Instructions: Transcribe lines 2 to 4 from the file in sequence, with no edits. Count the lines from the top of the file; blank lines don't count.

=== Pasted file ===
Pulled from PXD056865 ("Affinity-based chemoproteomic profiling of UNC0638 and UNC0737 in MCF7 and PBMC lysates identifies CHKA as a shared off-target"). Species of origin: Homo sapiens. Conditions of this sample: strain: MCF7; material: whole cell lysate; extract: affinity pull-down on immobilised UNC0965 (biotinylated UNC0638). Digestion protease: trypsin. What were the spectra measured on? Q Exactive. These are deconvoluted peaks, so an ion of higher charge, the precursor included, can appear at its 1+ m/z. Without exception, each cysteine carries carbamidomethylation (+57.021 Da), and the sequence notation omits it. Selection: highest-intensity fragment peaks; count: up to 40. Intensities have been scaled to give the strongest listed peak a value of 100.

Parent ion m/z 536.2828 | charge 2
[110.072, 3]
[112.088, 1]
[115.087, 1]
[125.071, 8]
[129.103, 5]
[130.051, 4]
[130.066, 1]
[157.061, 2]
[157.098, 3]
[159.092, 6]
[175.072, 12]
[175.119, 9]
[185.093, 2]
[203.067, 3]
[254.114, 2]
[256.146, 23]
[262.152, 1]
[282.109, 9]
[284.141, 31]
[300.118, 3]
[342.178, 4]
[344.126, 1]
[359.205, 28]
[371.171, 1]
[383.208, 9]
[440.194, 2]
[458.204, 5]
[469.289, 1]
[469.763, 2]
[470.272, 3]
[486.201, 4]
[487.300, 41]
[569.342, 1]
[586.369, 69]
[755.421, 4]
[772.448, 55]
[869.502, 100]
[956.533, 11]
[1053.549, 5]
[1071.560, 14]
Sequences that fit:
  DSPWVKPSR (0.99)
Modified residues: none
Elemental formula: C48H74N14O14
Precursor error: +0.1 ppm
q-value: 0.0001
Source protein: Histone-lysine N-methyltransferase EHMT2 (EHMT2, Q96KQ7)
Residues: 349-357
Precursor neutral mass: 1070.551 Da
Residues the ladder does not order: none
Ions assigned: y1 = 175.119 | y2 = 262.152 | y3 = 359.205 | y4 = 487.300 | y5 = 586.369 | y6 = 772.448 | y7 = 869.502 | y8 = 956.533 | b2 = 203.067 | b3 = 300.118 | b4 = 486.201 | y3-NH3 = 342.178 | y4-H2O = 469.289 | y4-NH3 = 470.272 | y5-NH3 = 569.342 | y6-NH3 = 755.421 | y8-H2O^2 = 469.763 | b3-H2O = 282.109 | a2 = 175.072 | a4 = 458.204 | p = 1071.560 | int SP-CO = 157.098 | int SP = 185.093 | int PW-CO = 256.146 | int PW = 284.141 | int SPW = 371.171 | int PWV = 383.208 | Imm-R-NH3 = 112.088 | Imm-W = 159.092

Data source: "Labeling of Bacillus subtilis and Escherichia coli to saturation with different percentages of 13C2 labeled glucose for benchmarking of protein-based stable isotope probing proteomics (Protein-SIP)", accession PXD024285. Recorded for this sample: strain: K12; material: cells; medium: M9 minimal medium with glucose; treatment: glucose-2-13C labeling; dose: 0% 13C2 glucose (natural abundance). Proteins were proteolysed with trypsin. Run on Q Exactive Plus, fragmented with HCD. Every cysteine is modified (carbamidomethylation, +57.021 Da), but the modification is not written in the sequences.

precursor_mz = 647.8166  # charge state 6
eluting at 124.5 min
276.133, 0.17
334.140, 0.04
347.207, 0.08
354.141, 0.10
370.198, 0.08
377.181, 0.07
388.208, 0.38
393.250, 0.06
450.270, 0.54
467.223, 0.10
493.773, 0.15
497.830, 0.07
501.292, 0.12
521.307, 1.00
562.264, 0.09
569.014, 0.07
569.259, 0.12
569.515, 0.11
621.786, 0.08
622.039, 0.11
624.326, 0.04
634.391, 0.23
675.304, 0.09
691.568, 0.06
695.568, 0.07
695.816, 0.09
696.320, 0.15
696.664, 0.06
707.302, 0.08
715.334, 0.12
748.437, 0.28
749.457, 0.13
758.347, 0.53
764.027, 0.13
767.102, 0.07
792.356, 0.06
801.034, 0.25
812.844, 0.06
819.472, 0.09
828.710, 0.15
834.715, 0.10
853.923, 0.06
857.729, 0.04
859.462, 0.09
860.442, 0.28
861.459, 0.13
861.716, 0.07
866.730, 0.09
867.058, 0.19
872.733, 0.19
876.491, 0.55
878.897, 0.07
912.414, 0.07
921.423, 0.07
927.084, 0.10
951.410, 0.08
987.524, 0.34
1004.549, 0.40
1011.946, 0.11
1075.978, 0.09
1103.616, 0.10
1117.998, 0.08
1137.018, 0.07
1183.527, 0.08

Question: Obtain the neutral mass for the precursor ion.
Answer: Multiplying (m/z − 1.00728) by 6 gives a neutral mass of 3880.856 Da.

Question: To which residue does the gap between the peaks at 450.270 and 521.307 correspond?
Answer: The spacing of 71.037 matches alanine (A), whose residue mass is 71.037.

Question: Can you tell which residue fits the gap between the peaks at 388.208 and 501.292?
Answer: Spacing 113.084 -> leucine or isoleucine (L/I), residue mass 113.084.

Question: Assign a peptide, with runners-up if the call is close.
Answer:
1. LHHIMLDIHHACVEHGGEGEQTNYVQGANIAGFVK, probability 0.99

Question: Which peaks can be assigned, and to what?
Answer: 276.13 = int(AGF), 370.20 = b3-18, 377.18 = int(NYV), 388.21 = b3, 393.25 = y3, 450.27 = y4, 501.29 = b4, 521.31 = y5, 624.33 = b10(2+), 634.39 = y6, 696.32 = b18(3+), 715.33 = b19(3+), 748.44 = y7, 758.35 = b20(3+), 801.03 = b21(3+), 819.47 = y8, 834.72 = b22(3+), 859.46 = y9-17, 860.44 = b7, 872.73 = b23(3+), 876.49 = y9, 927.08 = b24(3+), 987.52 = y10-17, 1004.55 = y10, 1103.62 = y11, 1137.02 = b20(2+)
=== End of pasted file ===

Parent ion m/z 536.2828 | charge 2
[110.072, 3]
[112.088, 1]